## Abstract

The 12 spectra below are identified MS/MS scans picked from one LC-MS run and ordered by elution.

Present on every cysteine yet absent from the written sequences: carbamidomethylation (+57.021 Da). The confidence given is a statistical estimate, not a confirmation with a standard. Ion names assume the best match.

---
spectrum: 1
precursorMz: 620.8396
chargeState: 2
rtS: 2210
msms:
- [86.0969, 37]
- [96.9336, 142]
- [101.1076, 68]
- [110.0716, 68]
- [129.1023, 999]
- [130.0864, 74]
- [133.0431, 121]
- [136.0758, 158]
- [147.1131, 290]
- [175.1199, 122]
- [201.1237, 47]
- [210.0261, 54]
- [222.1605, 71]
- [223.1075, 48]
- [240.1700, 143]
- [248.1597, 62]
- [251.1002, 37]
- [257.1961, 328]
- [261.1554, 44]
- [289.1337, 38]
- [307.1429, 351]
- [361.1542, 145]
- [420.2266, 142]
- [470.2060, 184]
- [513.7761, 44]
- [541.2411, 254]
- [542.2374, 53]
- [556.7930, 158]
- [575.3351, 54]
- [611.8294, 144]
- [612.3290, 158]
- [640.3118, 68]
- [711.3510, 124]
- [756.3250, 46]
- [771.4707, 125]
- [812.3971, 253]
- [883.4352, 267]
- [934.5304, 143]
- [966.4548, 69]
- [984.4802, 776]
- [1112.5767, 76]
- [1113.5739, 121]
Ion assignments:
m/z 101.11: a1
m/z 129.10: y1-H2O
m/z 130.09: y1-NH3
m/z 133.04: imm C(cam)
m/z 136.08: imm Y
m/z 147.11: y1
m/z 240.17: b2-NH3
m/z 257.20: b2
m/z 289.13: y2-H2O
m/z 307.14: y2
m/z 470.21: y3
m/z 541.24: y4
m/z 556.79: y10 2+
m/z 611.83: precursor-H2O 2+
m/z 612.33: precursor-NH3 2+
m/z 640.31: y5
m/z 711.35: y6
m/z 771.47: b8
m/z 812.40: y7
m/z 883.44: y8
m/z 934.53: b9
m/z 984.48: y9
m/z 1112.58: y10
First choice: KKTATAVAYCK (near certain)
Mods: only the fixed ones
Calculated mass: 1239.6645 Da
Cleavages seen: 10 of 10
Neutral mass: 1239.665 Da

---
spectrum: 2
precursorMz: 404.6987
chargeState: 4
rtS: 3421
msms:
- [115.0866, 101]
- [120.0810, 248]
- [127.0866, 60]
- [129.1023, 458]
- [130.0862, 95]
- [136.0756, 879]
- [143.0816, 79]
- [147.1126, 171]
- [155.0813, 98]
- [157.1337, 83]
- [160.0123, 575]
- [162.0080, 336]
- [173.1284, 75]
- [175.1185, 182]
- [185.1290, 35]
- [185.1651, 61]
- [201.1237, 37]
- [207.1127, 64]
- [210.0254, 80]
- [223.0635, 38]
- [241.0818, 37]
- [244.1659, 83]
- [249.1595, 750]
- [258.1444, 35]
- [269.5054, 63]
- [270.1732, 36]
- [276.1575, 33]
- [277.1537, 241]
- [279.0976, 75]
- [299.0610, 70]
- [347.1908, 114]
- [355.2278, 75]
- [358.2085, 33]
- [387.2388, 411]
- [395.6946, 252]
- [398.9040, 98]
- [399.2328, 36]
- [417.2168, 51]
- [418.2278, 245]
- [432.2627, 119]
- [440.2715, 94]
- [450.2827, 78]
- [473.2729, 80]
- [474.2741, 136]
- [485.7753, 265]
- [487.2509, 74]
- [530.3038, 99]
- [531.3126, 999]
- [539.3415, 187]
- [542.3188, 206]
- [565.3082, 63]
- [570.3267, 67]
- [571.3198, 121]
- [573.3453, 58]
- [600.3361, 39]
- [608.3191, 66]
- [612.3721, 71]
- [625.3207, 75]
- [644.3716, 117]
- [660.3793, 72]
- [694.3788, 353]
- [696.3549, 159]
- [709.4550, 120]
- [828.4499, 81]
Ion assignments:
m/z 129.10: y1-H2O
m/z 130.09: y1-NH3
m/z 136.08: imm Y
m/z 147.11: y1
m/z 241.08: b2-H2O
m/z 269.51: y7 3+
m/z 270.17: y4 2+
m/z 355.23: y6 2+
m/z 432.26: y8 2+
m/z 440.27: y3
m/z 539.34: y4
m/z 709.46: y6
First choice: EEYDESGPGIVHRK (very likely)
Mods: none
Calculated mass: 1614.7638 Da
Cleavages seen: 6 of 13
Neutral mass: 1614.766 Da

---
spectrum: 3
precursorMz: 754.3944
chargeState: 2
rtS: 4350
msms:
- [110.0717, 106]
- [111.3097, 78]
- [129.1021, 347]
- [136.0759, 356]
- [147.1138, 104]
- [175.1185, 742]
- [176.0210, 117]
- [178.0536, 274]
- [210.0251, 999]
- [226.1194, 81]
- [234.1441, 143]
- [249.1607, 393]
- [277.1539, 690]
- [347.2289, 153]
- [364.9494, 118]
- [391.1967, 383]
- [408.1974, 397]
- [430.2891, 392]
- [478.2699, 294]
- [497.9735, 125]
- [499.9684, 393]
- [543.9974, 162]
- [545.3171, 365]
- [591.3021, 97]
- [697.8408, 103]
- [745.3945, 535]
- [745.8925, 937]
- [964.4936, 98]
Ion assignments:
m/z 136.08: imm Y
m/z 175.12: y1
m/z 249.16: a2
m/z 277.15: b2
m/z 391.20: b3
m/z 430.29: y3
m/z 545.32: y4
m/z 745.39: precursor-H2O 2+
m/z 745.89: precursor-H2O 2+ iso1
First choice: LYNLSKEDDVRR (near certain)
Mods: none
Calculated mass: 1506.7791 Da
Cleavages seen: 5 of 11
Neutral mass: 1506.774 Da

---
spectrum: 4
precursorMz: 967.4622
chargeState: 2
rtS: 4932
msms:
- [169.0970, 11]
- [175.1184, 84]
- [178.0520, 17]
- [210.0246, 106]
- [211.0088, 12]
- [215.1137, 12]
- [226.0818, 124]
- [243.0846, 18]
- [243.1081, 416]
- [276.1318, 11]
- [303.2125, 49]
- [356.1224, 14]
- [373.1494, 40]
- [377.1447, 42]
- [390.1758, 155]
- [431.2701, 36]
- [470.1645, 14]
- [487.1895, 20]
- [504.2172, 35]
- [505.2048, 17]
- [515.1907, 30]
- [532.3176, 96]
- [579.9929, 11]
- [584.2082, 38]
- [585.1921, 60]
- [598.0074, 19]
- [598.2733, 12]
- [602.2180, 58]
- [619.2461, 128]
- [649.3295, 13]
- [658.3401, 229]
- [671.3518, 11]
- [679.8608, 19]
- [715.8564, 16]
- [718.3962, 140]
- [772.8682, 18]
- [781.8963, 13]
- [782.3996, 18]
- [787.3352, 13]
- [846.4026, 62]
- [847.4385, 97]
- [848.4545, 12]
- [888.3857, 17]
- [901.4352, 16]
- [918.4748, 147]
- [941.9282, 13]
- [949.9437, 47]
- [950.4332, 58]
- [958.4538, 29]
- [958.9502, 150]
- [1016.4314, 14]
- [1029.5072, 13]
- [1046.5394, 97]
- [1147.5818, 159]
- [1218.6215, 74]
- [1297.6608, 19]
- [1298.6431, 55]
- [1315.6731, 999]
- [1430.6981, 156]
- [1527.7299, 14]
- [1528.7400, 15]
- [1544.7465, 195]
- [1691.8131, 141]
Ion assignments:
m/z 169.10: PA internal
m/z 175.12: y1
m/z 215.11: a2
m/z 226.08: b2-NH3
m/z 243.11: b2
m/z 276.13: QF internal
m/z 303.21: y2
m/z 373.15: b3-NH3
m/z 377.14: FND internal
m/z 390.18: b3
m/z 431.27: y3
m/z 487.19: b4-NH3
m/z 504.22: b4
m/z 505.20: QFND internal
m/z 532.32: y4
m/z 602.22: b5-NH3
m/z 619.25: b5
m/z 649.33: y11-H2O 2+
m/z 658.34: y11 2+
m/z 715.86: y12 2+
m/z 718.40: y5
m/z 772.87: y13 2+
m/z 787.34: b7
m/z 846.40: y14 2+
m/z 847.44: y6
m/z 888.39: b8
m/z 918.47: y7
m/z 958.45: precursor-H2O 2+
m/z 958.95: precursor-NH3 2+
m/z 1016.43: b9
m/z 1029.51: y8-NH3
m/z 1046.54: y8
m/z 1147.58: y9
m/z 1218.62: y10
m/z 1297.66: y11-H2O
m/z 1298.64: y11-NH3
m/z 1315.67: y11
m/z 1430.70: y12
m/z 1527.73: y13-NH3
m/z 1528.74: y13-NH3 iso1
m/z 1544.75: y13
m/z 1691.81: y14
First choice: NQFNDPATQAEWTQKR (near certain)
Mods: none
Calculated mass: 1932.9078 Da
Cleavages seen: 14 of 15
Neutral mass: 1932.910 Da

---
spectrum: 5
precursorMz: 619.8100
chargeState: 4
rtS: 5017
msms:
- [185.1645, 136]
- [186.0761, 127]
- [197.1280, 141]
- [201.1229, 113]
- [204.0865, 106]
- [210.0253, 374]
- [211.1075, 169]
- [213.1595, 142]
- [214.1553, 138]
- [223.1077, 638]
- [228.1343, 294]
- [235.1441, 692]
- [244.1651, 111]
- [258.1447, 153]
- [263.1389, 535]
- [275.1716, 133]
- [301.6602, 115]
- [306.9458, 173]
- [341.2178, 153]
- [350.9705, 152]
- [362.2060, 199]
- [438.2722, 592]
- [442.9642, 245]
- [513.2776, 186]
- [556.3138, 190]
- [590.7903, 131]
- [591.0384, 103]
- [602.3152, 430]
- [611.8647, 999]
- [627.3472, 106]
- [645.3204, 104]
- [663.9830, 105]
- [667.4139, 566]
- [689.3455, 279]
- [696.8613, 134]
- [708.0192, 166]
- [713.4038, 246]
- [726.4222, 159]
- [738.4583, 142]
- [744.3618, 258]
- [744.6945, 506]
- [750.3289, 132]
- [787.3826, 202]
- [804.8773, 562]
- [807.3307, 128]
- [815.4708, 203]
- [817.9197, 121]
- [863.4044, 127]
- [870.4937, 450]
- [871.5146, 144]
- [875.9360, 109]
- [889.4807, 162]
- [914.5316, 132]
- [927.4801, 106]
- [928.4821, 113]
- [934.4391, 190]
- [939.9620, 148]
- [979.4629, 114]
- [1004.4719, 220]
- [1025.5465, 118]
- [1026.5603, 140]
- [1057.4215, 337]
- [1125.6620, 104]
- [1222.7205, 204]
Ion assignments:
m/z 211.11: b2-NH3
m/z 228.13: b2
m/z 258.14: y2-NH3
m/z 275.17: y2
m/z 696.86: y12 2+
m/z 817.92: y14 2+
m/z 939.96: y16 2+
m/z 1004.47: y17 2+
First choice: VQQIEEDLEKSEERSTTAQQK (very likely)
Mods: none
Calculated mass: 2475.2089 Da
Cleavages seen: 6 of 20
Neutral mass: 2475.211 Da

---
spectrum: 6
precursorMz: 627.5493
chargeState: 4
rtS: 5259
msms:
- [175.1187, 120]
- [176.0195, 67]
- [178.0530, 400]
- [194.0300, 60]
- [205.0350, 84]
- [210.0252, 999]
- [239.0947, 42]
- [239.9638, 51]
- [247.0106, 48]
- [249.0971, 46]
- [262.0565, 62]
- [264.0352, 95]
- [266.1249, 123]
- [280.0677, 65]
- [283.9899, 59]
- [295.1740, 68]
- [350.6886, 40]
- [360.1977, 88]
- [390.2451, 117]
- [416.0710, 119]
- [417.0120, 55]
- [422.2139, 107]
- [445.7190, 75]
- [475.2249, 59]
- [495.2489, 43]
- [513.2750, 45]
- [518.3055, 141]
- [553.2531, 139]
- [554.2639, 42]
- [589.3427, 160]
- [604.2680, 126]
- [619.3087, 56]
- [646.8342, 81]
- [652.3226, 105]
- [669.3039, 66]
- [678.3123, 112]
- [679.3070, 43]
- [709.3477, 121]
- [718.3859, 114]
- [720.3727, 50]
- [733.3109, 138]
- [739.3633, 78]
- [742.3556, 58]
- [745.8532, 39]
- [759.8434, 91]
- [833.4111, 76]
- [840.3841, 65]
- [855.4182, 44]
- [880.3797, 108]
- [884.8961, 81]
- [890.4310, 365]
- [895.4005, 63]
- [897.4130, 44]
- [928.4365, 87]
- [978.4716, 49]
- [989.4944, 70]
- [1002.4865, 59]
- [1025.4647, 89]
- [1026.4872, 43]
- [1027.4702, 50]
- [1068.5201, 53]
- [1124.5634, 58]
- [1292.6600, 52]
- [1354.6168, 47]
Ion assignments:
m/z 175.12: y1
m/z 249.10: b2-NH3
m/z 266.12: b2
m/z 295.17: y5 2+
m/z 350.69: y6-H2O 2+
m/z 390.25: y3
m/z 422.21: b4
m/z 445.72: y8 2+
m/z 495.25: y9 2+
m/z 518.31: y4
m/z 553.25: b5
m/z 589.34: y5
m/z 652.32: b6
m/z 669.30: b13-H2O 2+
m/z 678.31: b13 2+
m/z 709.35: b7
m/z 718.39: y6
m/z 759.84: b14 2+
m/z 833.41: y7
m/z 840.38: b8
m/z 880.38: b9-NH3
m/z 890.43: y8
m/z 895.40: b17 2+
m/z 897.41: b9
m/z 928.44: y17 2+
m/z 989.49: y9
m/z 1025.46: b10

The problem of the onset of thermal explosion in a slab subject to time-periodic surface temperature variation has been investigated where the slab is symmetrically heated by an exothermic zero-order chemical reaction. The main purpose of the investigation was to obtain the critical Frank-Kamenetskii parameter $\delta_c$($\epsilon$, $\omega$) as a function of amplitude $\epsilon$ and frequency $\omega$/2$\pi$ of the surface temperature oscillation. We have shown that with values of this parameter, $\delta$, such that 0 < $\delta \leqslant \delta_c$($\epsilon$, $\omega$) steady temperature oscillations can be maintained within the slab, but that $\delta$ > $\delta_c$($\epsilon$, $\omega$) must lead to thermal explosion. For a period of oscillation of 24 h and suitable values for the thermal diffusivity and half-width of the slab, $\omega \thickapprox$ 2$\pi$, and the parameter range 0 $\leqslant \epsilon \leqslant$ 4 covers ambient temperature fluctuations likely to be encountered by hazardous materials, such as in the hold of a ship in tropical seas. The problem has been examined in three different ways. (i) A comparison theorem for partial differential equations has been used to determine an analytical bound on $\delta$, the result shows that stable oscillations exist for all $\omega$, provided $\delta \leqslant \delta_c$ e$^{-\epsilon}$ ($\delta_c$ = 0.878), this represents a lower bound to the stability surface in ($\delta, \epsilon, \omega$) space. (ii) Perturbation theory, for small amplitude, has been used to determine the critical parameter in the form $\delta_c$($\epsilon, \omega$) = $\delta_c$ + $\epsilon^2\delta_1(\omega$) + ... with $\delta_1(\omega$) a function of frequency. Comparison with the exact numerical solution shows that this gives values which differ by less than about 0.2% for $\omega \geqslant$ 2$\pi$ and 0 $\leqslant \epsilon \leqslant$ 1. (iii) The energy conservation equation has been solved numerically over a rectangular mesh representing the half-width of the slab and one period of steady oscillation. For given $\epsilon, \omega$ such solution could be found for $\delta$ sufficiently small; it is shown that the breakdown of the numerical process is associated with criticality, allowing the limiting parameter to be determined. This method has been used to obtain curves of $\delta_c$($\epsilon, \omega$) versus $\epsilon$ for $\omega$ = 2$\pi$, 4$\pi$, 8$\pi$ and the range 0 $\leqslant \epsilon \leqslant$ 4.